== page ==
Beginning the pilgrimage of Lent
Dear brothers and sisters in Christ,
Once again we begin our spiritual pilgrimage through the season of Lent. I hope you have been able to use the last two weeks well, in prayerful preparation for this journey, letting the Holy Spirit guide you in taking up your Lenten discipline and sacrifices, and in your program of prayer, fasting, and almsgiving. Now we are ready to embark, laying aside worldly things and setting out to meet our Lord Jesus Christ, Risen Lord and Savior.
Yesterday, we began the journey by taking up our cross, marked clearly in ashes upon our foreheads. The ashes teach us about worldly vanity. Creatures cannot save us, neither from fear nor harm nor, especially, death. No matter how good – and so many of God’s created things are truly good, and necessary – still they cannot do what only God can do: give us perfect love, and the gift of eternal life. All creatures end as ashes, in this sense; only God is eternal. Therefore, we practice bearing the cross, the way of life. We do not reject what is good in creation, but we also look past even that goodness to our final and ultimate good, union with God in Heaven.
We desire to end our life-long pilgrimage there, with Him forever. The ashes of Lent keep us oriented to this goal. Bearing the ashes is a sign our repentance for sins, of our hope for grace and salvation, and of belonging not to the world, but to Christ who saves.
An old-fashioned word for the discipline of Lent is “mortification.” We do, in a sense, want to practice “making dead” in our members. This is not because our bodies, aspirations, appetites, and desires in this life should be killed – they are not evil, although we must admit that we sometimes use them to sin – but because if we do not look past even what is good in them to the greater good of heaven, we will not reach heaven.
The things of the world are sweet and distracting. Sometimes they are sweet and good, like a fine family dinner or a well-earned vacation. Sometimes they are sweet and wicked, like every alluring temptation and habitual sin. But, even when we experience God’s generous mercy in this life, if all our attention is focused on achieving worldly goods only, have we truly desired to reach heaven?
In order to desire heaven, then, to say “yes” to the ultimate good, we have to say “no,” even just a little bit, to worldly things. Food is good, but to reach heaven, we need to fast a little bit. Money can do much that is good, but to reach heaven, we need to give some of it away. An active and boisterous family is wonderful, but to reach heaven, we need a little time for prayer and silence, also. Mortification, the discipline of Lent, is saying a little bit of “no” to the good things of this life, in order to make God more at the center of our desire.
The discipline of Lent starts with prayer, fasting, and almsgiving. Prayer means offering minds and hearts to God, with silence as well as words, listening to him as well as petitioning, adoring him as fully as possible. When we spend time with the Word of God, Jesus Christ in person, in Sacred Scripture and in the most Blessed Sacrament, we start to learn, or to relearn, how to pray. I especially recommend the rosary and the Chaplet of Divine Mercy as a daily commitment, especially during Lent.
Prayer culminates in the sacraments, especially in worthy reception of the Holy Eucharist. To be well prepared to receive Jesus in the Mass, we should spend time reading and reflecting on the scripture readings we will hear proclaimed at Mass. These readings are listed in every edition of The Catholic Globe and are available in any missal and on any number of websites. Everyone can take a few minutes during the week to pray a few times with these passages. Second, we should take a few minutes each day to reflect on how we have and have not lived up to Christ’s high calling. These moments of reflective prayer will seep into us, and help us be closer to our Lord Jesus Christ.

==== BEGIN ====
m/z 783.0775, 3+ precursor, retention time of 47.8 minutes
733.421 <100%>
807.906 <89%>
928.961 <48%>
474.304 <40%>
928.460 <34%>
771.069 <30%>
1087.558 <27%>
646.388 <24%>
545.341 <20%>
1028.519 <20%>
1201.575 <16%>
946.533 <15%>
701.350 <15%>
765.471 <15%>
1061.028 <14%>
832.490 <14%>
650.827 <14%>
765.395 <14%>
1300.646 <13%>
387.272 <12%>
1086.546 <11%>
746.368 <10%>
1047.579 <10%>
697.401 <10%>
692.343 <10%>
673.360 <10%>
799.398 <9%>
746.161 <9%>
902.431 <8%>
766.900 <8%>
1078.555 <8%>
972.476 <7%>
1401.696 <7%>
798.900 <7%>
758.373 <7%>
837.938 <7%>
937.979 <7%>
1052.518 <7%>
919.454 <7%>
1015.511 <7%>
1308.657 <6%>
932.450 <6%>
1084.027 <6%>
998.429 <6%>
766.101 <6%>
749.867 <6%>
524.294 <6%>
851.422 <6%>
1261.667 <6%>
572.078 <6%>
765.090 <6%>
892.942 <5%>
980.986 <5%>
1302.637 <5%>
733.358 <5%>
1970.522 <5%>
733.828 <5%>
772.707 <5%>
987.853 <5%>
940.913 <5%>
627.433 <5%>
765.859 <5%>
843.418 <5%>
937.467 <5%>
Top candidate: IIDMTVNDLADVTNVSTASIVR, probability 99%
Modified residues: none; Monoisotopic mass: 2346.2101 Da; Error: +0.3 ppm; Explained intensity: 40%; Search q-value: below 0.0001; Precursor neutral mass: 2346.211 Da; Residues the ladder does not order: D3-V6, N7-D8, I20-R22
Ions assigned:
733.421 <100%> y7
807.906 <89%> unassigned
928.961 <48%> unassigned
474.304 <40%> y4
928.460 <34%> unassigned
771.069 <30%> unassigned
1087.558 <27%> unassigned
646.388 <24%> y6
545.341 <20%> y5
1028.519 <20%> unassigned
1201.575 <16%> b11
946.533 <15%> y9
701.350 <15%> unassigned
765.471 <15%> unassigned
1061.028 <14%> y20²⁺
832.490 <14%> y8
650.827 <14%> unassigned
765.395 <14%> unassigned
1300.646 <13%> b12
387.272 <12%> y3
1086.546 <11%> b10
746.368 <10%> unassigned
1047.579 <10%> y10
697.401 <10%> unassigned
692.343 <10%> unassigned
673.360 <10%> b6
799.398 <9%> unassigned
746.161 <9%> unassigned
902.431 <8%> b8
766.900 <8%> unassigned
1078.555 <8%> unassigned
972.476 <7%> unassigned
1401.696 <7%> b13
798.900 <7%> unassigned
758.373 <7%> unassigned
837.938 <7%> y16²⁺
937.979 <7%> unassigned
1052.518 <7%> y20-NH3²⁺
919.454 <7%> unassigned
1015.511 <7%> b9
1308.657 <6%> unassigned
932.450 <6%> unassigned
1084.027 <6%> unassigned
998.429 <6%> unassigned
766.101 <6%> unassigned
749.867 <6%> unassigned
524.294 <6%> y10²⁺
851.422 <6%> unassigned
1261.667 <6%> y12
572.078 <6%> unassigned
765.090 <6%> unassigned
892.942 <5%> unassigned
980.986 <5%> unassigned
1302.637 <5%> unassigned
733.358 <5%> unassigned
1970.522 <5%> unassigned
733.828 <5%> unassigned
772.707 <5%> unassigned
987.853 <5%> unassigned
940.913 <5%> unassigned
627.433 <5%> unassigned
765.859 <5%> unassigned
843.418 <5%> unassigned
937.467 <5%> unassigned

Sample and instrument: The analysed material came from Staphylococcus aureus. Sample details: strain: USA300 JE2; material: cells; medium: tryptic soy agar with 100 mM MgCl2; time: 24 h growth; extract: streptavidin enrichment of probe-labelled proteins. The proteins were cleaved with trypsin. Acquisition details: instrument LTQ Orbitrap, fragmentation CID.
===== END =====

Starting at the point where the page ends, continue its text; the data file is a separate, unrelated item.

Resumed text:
“Fasting” means eating little or no food. “Abstinence” means not eating any meat. The church asks us to fast on Ash Wednesday and Good Friday; a minimal fast means eating only one full meal that day, with two small meals and nothing between meals. Fasting is required of adults aged 18 to 60, unless illness prevents. We must also abstain from meat on Ash Wednesday and all Fridays in Lent. Friday abstinence throughout the year is also spiritually beneficial, and, again this year, I encourage you to try this practice. Lenten abstinence is required of all Catholics aged 14 and older. Some measure of Lenten fast and abstinence is also encouraged, even for those for whom it is not required.
Almsgiving, or charitable giving of one’s resources (time, talent, and treasure) to the needy, is another powerful Lenten training. If you don’t already do so, find a new way to give this year. Perhaps you have a relative or a neighbor who needs more of your time. Perhaps you could find a way to donate something you would otherwise just throw away. If you do already give alms, use this Lent to renew your commitment and your willingness or cheerfulness in giving.
This Lent, let us undertake our journey with a deeper understanding of what is at stake. The pilgrimage of Lent, with its prayer, fasting, and almsgiving, with its discipline and sacrifices and somber character, is a necessary part of our road to Heaven. It joins us to the way of the Cross. We “do Lent,” not because we like to suffer, but precisely because we don’t want to suffer. We want to go to heaven, not to hell, and Lent is part of that road.
Your brother in Christ,
Most Reverend R. Walker Nickless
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